This knee-jerk desire to tell their boss to “take this job and shove it” often occurs due to a lack of purpose and passion in their everyday life. Perhaps, rather than trying to retire at the age of “50 something”, these frustrated workers should instead consider redesigning their work life such that it aligns with their core values. In doing so, they may find work to be a source of pleasure and excitement as opposed to a continued source of stress. Their physical health may improve too, as studies show that continuing to work later in life can significantly improve physical and mental well-being.

This blog was inspired by a presentation given by Randy Gardner, JD, LLM, MBA, CPA, CFP(R) at the 19th annual Garrett Planning Network retreat which I recently attended. Mr. Gardner emphasized that many retirement plans, especially early retirement plans, fail because the retiree does not have his or her “next step” configured.

A retiree’s ext step— Ask what am I retiring to?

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A good question to ask oneself prior to retirement is, “what am I retiring to?” It is extremely helpful to envision a typical day, week, month in retirement. How will you fill your day? What is your purpose or passion? And, better yet, why can’t you instill that passion in your workplace today?

An early retirement can be hazardous to your health.

Gardner also cited research that suggests that an early retirement may be hazardous to your health, as calling it quits early is highly correlated to an increased risk of heart attacks as well as Alzheimer’s and dementia.

In a study by the Institute of Psychiatry at King’s college, London, researchers found that keeping the brain active later in life reduce the chances of an early onset of Alzheimer’s. In fact, there was a significant link between late retirement and delayed symptoms. The researchers found no link between education or employment and dementia risk, but found that those who retired later prolonged their mental abilities above the threshold for dementia.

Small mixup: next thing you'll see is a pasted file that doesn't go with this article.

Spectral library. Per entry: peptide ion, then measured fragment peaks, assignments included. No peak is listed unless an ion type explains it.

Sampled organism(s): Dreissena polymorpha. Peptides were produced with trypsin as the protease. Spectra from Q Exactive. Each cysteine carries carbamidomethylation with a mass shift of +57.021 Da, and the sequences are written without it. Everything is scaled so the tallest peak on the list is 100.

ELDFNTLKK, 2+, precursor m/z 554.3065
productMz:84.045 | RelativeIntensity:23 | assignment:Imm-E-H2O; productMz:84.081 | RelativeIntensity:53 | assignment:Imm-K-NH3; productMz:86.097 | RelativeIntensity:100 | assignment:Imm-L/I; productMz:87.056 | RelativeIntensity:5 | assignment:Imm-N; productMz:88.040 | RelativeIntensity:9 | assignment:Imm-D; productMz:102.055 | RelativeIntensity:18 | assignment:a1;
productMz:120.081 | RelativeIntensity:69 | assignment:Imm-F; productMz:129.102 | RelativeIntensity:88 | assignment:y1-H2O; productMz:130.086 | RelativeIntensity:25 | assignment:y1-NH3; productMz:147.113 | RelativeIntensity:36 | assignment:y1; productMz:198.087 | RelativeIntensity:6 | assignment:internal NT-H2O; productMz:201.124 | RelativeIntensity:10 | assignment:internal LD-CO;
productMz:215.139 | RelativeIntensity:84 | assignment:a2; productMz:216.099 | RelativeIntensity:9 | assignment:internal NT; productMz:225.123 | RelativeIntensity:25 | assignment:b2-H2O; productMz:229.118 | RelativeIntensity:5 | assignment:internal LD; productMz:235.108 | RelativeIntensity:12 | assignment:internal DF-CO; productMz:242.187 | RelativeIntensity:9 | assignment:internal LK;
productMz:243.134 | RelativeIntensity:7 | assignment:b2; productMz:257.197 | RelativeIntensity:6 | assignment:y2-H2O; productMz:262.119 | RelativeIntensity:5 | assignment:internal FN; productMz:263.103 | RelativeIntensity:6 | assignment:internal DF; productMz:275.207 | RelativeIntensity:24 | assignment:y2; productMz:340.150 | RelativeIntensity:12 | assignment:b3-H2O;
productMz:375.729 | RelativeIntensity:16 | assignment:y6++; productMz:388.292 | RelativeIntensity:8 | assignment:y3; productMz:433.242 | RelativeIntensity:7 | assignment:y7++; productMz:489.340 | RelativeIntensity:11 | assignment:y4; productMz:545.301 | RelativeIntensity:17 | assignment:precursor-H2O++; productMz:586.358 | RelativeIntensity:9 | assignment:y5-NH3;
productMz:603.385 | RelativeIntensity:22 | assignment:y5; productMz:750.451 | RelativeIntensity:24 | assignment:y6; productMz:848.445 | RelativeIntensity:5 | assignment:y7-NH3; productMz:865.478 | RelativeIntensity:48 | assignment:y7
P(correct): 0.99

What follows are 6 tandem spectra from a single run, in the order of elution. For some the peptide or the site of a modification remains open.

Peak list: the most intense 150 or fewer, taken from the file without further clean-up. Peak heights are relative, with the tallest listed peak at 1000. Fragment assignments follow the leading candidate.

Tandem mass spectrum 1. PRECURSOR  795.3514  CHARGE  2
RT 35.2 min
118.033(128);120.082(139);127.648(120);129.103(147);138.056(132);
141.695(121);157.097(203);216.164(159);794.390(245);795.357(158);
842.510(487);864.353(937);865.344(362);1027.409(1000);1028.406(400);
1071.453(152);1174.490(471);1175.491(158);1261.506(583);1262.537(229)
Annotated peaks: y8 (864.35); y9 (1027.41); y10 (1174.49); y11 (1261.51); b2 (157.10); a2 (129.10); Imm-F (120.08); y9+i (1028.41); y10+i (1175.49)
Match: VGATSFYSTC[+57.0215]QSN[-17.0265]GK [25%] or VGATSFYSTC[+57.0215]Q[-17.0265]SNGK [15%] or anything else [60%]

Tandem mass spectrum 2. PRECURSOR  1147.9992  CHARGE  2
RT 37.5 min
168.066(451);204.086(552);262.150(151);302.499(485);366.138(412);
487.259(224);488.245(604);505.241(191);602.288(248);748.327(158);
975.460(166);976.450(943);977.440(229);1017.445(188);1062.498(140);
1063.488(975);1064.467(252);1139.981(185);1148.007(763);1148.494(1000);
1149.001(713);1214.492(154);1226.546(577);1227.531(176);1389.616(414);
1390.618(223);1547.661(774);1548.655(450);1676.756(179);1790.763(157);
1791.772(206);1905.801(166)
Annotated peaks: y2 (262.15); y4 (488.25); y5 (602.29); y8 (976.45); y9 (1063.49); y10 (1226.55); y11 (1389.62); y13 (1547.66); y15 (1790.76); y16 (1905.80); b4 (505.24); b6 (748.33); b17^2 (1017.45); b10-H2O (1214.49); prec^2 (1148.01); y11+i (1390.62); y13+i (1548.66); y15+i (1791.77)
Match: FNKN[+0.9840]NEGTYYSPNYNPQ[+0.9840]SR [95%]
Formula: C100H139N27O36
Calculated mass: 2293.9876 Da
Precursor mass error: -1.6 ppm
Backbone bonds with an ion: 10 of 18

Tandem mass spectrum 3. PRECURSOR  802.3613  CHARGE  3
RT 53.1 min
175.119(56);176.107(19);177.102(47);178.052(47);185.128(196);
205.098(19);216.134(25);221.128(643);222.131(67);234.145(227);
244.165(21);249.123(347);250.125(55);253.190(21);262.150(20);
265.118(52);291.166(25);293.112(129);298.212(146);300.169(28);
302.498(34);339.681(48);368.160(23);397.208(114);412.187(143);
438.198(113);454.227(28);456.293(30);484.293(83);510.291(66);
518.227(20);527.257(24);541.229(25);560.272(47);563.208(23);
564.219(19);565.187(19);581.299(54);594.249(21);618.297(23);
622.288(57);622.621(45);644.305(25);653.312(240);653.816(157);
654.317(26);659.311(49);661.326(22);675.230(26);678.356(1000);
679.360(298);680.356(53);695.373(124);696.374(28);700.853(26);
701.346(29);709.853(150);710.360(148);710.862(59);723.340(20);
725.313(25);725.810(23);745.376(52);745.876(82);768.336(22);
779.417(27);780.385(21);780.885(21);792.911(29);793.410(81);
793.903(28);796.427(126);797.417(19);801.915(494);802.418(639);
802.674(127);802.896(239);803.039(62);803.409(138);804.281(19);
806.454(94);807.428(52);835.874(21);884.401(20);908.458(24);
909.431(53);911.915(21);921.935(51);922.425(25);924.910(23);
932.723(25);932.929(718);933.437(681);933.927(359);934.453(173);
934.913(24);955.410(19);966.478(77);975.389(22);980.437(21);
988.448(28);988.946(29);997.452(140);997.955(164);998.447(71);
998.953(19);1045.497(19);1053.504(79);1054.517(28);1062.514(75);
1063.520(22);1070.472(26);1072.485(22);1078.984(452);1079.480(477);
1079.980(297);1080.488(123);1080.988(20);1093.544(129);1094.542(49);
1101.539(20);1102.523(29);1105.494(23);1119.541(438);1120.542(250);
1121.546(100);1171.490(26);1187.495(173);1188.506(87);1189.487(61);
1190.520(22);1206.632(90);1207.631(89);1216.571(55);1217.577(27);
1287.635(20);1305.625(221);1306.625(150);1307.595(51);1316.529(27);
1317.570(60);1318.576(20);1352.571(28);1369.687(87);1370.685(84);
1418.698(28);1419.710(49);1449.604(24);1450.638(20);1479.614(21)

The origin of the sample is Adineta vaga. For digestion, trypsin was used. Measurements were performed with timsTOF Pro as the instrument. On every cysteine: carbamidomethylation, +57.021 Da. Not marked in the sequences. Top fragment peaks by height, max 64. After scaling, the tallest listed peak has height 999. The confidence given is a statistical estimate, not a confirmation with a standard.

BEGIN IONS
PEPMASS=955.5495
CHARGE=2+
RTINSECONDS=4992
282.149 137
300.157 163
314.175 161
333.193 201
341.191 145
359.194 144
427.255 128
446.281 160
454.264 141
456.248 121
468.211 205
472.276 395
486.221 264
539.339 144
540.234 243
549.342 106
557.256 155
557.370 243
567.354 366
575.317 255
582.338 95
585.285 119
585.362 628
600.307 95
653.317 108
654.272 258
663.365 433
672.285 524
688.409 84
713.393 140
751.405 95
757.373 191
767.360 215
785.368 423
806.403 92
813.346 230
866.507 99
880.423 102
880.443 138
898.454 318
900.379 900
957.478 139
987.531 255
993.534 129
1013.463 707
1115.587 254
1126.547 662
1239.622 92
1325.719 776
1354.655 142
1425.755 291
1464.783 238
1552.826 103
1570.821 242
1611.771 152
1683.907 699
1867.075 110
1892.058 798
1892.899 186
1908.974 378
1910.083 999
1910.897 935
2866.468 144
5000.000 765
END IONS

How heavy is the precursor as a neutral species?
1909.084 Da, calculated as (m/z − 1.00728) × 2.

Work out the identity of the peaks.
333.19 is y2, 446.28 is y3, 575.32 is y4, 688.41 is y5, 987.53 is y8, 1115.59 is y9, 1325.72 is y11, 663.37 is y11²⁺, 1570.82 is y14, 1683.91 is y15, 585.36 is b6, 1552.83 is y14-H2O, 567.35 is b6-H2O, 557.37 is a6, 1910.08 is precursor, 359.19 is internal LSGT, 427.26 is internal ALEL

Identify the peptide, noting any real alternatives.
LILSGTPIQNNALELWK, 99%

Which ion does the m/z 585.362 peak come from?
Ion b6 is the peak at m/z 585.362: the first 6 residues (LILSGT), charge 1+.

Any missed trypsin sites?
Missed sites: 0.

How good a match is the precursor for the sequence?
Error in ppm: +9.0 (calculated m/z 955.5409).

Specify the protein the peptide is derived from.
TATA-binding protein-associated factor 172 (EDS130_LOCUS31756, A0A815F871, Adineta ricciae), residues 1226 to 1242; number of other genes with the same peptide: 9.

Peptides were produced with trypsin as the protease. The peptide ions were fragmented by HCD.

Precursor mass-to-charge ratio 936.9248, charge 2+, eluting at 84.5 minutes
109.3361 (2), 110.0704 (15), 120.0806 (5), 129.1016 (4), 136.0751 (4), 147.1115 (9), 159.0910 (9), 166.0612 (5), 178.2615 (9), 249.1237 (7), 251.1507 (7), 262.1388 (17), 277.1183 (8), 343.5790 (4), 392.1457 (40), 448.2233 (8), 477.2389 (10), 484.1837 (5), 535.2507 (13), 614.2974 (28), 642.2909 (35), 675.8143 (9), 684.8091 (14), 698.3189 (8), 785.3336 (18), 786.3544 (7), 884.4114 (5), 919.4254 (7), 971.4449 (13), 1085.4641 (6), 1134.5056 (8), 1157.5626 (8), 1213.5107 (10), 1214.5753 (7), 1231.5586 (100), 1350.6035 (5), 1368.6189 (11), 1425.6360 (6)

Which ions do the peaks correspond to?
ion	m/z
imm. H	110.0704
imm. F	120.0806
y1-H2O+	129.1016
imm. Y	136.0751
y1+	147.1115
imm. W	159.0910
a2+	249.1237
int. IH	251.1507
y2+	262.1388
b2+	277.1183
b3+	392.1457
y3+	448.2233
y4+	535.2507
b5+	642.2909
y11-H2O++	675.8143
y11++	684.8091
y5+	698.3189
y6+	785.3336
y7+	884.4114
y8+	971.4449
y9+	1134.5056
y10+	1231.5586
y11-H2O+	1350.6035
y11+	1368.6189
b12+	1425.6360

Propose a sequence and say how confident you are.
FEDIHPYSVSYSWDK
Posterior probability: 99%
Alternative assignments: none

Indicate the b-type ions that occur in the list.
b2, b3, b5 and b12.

Furthermore, mortality rates increase with a reduction in the retirement age.

In a study out of the University of Zurich researchers found that a reduction in the retirement age causes a significant increase in the risk of premature death – defined as death before age 67—particularly for males. According to the study, one additional year of early retirement, causes an increase in the risk of premature death of 2.4 percentage points.

Losing daily structure can lead to boredom, and chronic boredom is bad for your health.

Experts purport that the root cause of declining health in retirement is due to a lack of purpose. Having a long and successful career provides structure for the week and gives us all a reason to get out of bed in the morning. Losing that structure can lead to boredom, and chronic boredom is bad for your health.

In addition to these non- financial risks, the risk of longevity, increased taxation, legislative changes to entitlement programs, and poor market returns can hamper a retiree’s ability to receive adequate lifelong income.

Plus, let’s face it; the math of an early retirement can be daunting. It is hard to work for 30 years and live off of your savings for possibly the next 50 years.  There is a good chance that you will need to downscale your lifestyle in order to make your assets last.

How can a generation of burnt out Boomers respond to these ongoing pangs for an early retirement?

“Purpose perhaps is more important than exercise.”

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Rather than retire early, Gardner suggests that burnt-out workers instead instill purpose in their lives. In fact, he believes that purpose is “perhaps more important than exercise.” Frustrated workers of all ages owe it to themselves to design a career that engages them in the things that they are passionate about. Since only 20% of workers find their jobs to be engaging, they need to commit to strategies that improve their work responsibilities and environment.

Mr. Gardner recommends that people engage in “job-crafting.” Job-crafting is the process of redesigning your job in order to engage in tasks, relationships, and intellectual pursuits that engage, excite and interest you.

Here are some tips I put together based on the job crafting concept that will hopefully help you get started in creating your purposeful career and life.